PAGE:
Battery Terminals............... 11.96
+ of Batt to M/C bail ground: 11.92
Ballast Blue side........... 10.55
Ign #2 at resistor ......... 10.36 Run
Ign #2 at resistor........... 10.03 Start
Coil + .............. 10.35 Run
Coil + .............. 9.55 Start
Coil - .............. 1.274 Run
Coil - .............. 1.171 Start
Pin #1 of ECM..... 10.93
Pin #2 of ECM..... 10.93
Pin #3 of ECM..... (not used) 10.94
Pin #4 of ECM - black dist. lead . 00
Pin #5 of ECM - orange dist lead .00

All measurements use the Master Cylinder bail as ground. This was for convenience, as it was very easy to get the test probe to stay stuck under it.

For reference, I tested a few other ground points with similar results. For instance, the coil + measurement was one one hundreth of a volt higher when using an engine ground for the meter.

Now the questions:

- How can I be cooking coils with a mere 10.5 volts?

- Would sitting with the key on with the engine not running make the coil hot?

- Where is the voltage drop going across the resistor? No matter what position the key is in, the voltage only shifts by about .3 volts, and it goes the wrong way. It drops.

By the way, speaking of the resistor, I checked the resistance and found one side to be about 1.6 ohms and the other side to be around 6 ohms. I'm not sure what the 6 ohm side even does. It has a green with a red trace wire that goes to pin #3 of the ECM plug, which has no mating pin and is, essentially, a dead end.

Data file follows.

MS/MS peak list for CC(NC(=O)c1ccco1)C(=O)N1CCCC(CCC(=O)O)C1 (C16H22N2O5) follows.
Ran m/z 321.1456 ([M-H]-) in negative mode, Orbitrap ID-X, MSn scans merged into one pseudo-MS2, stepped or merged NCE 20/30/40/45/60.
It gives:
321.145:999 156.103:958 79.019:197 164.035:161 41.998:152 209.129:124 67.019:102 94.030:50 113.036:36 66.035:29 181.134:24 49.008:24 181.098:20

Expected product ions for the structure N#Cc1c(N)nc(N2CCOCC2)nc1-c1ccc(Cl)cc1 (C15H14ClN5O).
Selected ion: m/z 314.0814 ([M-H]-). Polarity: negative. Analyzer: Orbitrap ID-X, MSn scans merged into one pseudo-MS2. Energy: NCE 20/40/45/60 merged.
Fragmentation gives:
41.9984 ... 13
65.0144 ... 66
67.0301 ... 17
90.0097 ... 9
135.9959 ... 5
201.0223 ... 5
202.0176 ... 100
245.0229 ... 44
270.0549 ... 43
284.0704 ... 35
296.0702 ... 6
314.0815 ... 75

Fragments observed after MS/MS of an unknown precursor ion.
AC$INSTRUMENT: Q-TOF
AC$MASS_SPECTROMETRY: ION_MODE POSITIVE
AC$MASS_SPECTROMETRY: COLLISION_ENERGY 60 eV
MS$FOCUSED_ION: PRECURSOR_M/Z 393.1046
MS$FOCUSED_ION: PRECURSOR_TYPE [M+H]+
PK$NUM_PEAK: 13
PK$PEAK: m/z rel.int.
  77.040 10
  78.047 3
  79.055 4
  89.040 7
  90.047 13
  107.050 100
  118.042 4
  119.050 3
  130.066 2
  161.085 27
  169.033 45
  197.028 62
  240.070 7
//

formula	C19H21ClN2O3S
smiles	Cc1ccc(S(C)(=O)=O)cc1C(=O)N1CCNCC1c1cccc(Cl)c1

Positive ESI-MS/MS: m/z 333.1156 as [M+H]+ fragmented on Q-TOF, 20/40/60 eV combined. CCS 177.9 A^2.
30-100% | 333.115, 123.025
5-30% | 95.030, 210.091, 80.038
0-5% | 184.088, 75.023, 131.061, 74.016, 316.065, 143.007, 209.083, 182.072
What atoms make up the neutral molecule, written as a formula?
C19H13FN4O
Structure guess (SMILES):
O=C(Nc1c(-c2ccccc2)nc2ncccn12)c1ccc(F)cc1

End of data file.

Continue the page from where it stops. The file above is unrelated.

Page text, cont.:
_________________
1961, 1962, 1963 and 1965 Valiant 200. The `65 is a `vert.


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 Post subject: Re: BOOM! goes the coil
PostPosted: Fri Sep 20, 2019 4:23 am 
Online
Turbo EFI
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Joined: Mon Jan 12, 2015 5:55 am
Posts: 1059
Location: Brightwood, VA
Car Model*: 1965 Plymouth Belvedere I
There was a change made to a 4 pin module. It looks exactly like the 5 pin module and is a direct replacement for the 5 pin module. It basically eliminates the 6 ohm side of the 4 pin resistor. If the key is in run, and current is flowing, I don't think it unusual for the coil, and other electrical devices (module) to grow warm, especially if no air is flowing (engine fan).

_________________
-MattMan
Strive for Excellence, not Perfection.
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 Post subject: Re: BOOM! goes the coil
PostPosted: Fri Sep 20, 2019 5:34 am 
Offline
TBI Slant 6

Joined: Thu Apr 18, 2019 7:57 am
Posts: 131
Location: Lawrenceville, GA
Car Model*: 1966 Dodge Dart
Badvert65 wrote:
If the key is in run, and current is flowing, I don't think it unusual for the coil, and other electrical devices (module) to grow warm, especially if no air is flowing (engine fan).